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Family owned Fiat Chrysler, LVMH move on multi-billion dollar mergers

By James Beech

European family business titans Fiat Chrysler and LVMH look to consolidate their dominance in their automaking and luxury goods markets in an uncertain world by eyeing multi-billion dollar mergers.

The Italian Agnelli family, which controls Fiat Chrysler through its holding company Exor, was expected to approve the proposed $48 billion union with Peugeot-owner PSA, itself 12.2% owned by the French Peugeot family.

John Elkann (pictured), 43-year-old US-born fifth-generation heir to the Agnelli dynasty, chairman of $143 billion revenue FCA, chairman and chief executive of the $159 billion revenue Exor, plus chairman of Ferrari since last year, will chair the supersized automaker. Carlos Tavares will transfer his role as chief executive of PSA to the new entity, which would be headquartered in the neutral Netherlands.

The 50/50 combination would create the world’s fourth largest carmaker, with sales of 8.7 million vehicles, revenue of $189 billion and profit of more than $12 billion. The deal ushered in a “new era” of electric vehicles, autonomous driving, sustainable mobility and digital connectivity, FCA said.

The deal rose from the ashes of the family’s attempt to merge FCA with another French marque earlier this year.

The FCA-PSA combination would ramp up its rivalry with Volkswagen, the world’s largest automaker by sales, a €236 billion ($260 billion) conglomerate of 12 brands and 660,000 employees. Controlled by the reclusive fourth-generation Porsche-Piech family, VW electrified its own EV development in the wake of its emissions scandal.

This same week, LVMH, the world's largest luxury goods company, responded to market rumours to confirm it had held unsolicited “preliminary discussions regarding a possible transaction with Tiffany.”

The Paris-based Moet Hennessy—Louis Vuitton conglomerate, owned by the Arnault family, sought to downplay the all-cash takeover offer, worth about $14.5 billion: “There can be no assurance that these discussions will result in any agreement.”

Tiffany and Co said its directors were “carefully reviewing the proposal”.

The struggling 182-year-old jeweller, considered to be the sole US luxury brand with global recognition, would consolidate LVMH’s position in North America. The acquisition would be the Arnault family’s largest in value since Christian Dior was bought out in 2017 for $13.1 billion.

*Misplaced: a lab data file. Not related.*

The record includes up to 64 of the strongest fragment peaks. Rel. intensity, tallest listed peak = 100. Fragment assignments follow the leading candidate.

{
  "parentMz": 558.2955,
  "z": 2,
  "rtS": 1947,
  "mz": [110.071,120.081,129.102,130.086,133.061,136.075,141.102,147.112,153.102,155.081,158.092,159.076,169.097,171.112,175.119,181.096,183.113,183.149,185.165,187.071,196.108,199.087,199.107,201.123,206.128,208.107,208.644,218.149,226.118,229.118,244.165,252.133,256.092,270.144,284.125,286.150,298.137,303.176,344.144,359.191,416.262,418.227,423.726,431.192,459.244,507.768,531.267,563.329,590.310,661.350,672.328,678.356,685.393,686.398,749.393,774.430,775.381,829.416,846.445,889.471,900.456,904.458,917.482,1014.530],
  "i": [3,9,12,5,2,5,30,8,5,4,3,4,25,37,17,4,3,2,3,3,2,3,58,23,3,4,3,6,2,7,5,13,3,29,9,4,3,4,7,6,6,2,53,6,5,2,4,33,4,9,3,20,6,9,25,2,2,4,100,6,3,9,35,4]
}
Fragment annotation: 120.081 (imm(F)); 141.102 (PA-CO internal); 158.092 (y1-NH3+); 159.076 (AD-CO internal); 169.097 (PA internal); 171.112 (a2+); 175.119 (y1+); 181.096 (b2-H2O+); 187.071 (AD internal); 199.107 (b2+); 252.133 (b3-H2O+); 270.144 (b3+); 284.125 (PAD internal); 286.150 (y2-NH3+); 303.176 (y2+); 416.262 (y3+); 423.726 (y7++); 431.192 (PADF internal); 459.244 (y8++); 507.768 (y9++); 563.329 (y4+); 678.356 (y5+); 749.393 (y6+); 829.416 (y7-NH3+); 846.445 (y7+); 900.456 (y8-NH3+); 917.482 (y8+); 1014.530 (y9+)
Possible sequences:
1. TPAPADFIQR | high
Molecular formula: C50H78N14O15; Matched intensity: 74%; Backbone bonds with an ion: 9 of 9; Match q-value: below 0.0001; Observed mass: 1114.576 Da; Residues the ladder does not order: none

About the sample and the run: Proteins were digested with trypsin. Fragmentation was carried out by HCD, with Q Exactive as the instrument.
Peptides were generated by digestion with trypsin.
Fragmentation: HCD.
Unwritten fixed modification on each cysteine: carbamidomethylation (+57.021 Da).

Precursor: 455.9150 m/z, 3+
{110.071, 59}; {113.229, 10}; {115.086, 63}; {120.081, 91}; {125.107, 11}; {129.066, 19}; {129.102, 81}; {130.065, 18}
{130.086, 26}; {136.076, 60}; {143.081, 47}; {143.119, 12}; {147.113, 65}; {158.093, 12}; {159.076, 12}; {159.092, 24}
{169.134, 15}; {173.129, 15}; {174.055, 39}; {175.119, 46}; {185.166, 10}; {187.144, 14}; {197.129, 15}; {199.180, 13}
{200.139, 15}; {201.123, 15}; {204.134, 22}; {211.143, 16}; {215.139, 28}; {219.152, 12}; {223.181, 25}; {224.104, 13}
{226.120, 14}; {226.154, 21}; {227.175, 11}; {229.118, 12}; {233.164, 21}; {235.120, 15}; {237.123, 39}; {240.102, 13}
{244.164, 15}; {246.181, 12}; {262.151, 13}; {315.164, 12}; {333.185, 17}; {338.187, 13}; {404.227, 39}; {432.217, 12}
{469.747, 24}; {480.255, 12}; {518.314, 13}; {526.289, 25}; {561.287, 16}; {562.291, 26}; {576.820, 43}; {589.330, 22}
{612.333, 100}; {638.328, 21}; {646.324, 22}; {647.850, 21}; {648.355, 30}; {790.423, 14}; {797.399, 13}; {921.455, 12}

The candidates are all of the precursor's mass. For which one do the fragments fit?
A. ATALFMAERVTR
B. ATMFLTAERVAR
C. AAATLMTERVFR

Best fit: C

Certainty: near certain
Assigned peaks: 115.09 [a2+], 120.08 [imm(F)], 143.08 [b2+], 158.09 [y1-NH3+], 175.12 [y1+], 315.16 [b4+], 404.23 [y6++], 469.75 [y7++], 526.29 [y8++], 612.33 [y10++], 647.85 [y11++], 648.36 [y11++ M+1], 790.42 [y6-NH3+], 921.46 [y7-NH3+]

Bernard Arnault (pictured), 70, chairman of LVMH, and family owns 47% of shares in LVMH. The Arnaults look likely to climb the ranks of the world’s richest people from fourth place, according to Forbes, just behind Warren Buffett at #3, Bill Gates at #2 and Jeff Bezos at #1.

The group of almost 80 brands, including Fendi, Givenchy and Dom Perignon, was voraciously collected by Arnault since 1984. It recorded a 16% increase in revenue, reaching €38.4 billion ($42.8 billion) in the first nine months of 2019. Organic revenue grew 11% compared to the same period of 2018.

The International Monetary Fund in October forecasted global growth at 3% for 2019, its lowest level since 2008-09 and a 0.3 percentage point downgrade from its April 2019 World Economic Outlook.

Growth was projected to pick up to 3.4% in 2020 (a 0.2 percentage point downward revision compared with April), based on improved economic performance in Latin America and the Middle East. However, Europe was under “macroeconomic strain” and a “slowdown” was projected in China and the United States due in part to trade tensions.

More than half (55%) of families surveyed by Campden Wealth for The Global Family Office Report 2019 said they believed an economic downturn would be experienced by 2020. In preparation for an expected recession, 45% said they were realigning their investment strategies to mitigate risk. Up to 42% were increasing their cash reserves while another 42% were preparing to capitalise on “opportunistic events”.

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